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(OARSI2015) First results are now in for a large collaborative project whose goal is to rationalize OA research by finding the best imaging and biochemical measures of progression.
As any rheumatologist knows, there are no disease-modifying drugs for osteoarthritis (OA). Interventions other than surgery are palliative. This is a “global unmet need” and solving it should be an “international medical priority,” osteoarthritis specialists have said.1 And they are now doing something about it.
The first results are now in for a large collaborative project whose goal is to rationalize osteoarthritis research by identifying, developing, and validating specific markers of OA progression in two categories: structural (imaging protocols) and biochemical measures.
Members of the project announced the chosen candidate markers at the start of the Osteoarthritis Research Society International (OARSI) meeting in Seattle. Look for these disease markers to predominate in reports about osteoarthritis in the future, and for at least some of themeventually to form the basis of diagnostic criteria.
The project is sponsored by the Foundation for the National Institutes of Health (FNIH), OARSI, the FNIH Biomarkers Consortium, and the Osteoarthritis Initiative, with funding from the US Arthritis Foundation and 9 commercial sponsors.
It is supported through the collaborative efforts of the FNIH Biomarkers Consortium, OARSI, and the Osteoarthritis Initiative (a longitudinal data and imaging repository including nearly 5,000 people with or at high risk for knee OA).
The FNIH Osteoarthritis Biomarkers Consortium Project launched as a 2½ year, $3-million case-cohort study involving data from 600 OA patients, used to define rigorously the characteristics of various biomarkers and select those most useful for identifying progression in knees with mild to moderate OA.
Chief investigators are David Hunter PhD of the University of Sydney, Australia, and Virginia Byers-Kraus MD PhD of Duke University.
Imaging measures initially chosen for the project are:
• minimum joint space width
• joint space area
• indicators of bone trabecular integrity
• quantitative cartilage measures including volume, thickness, denuded surface area
• quantitative bone measures including curvature, bone/cartilage interface, area covered by cartilage, and volume of osteophytes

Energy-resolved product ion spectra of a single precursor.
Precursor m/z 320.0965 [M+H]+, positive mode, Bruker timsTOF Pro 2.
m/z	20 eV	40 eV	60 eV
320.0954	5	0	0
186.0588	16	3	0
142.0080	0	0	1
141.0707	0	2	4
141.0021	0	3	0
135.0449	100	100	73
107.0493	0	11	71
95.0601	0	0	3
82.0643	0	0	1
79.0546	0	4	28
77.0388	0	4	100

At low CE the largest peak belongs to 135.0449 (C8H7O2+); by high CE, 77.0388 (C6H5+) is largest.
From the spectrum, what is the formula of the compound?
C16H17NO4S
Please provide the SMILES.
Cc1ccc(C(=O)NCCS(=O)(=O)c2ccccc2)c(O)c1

• qualitative MRI scoring using the MOAKS (MRI OA Knee Score) system
• cartilage and meniscus volume
Biochemical measures chosen for further development (and the phenomena they measure) are:
• Serum CTXI (collagen type-1 c-telopeptide; measures bone resorption)
• Serum NTXI (collagen type 1 N-terminal telopeptide; measures bone resorption)
• Serum HA (hyaluronic acid; measures inflammation)
• Serum PIIANP (type IIA procollagen amino terminal propeptide; measures cartilage synthesis)
• Urine CTXII (collagen type-2 c-telopeptide; measurescartilage degradation)
It was gratifying to see that the analysis showed the catabolic biomarkers CTXII, CTX-I, and NTX-I predictive of OA progression, while the anabolic biomarker PIIANP was negatively associated with OA progression, Byers Kraus told Rheumatology Network. Hyaluronic acid was not significantly predictive on its own but added to the predictive power of the other four markers combined.
Although two of the markers (CTXI and NTXI) are FDA-approved tests for osteoporosis diagnosis, none of them is yet approved to diagnose OA. All of these biomarkers are being proposed for use in clinical trials, stressed Steven Hoffman, scientific program manager for inflammation and autoimmunity at FNIH, but they won’t all necessarily be recommended to the FDA as diagnostics for OA.
Funding and scientific expertise for the project come from the US Arthritis Foundation, the National Institutes of Health (NIH), and 10 commercial sponsors.
Analysis of data, all of which is publicly available, is carried out at an independent data center at Brigham & Women’s Hospital in Boston.
1. Hunter DJ, Nevitt M, Losina E, Kraus V. Biomarkers for osteoarthritis: Current position and steps towards further validation. Best Pract Res Clin Rheumatol 2014;28:61–71. doi:10.1016/j.berh.2014.01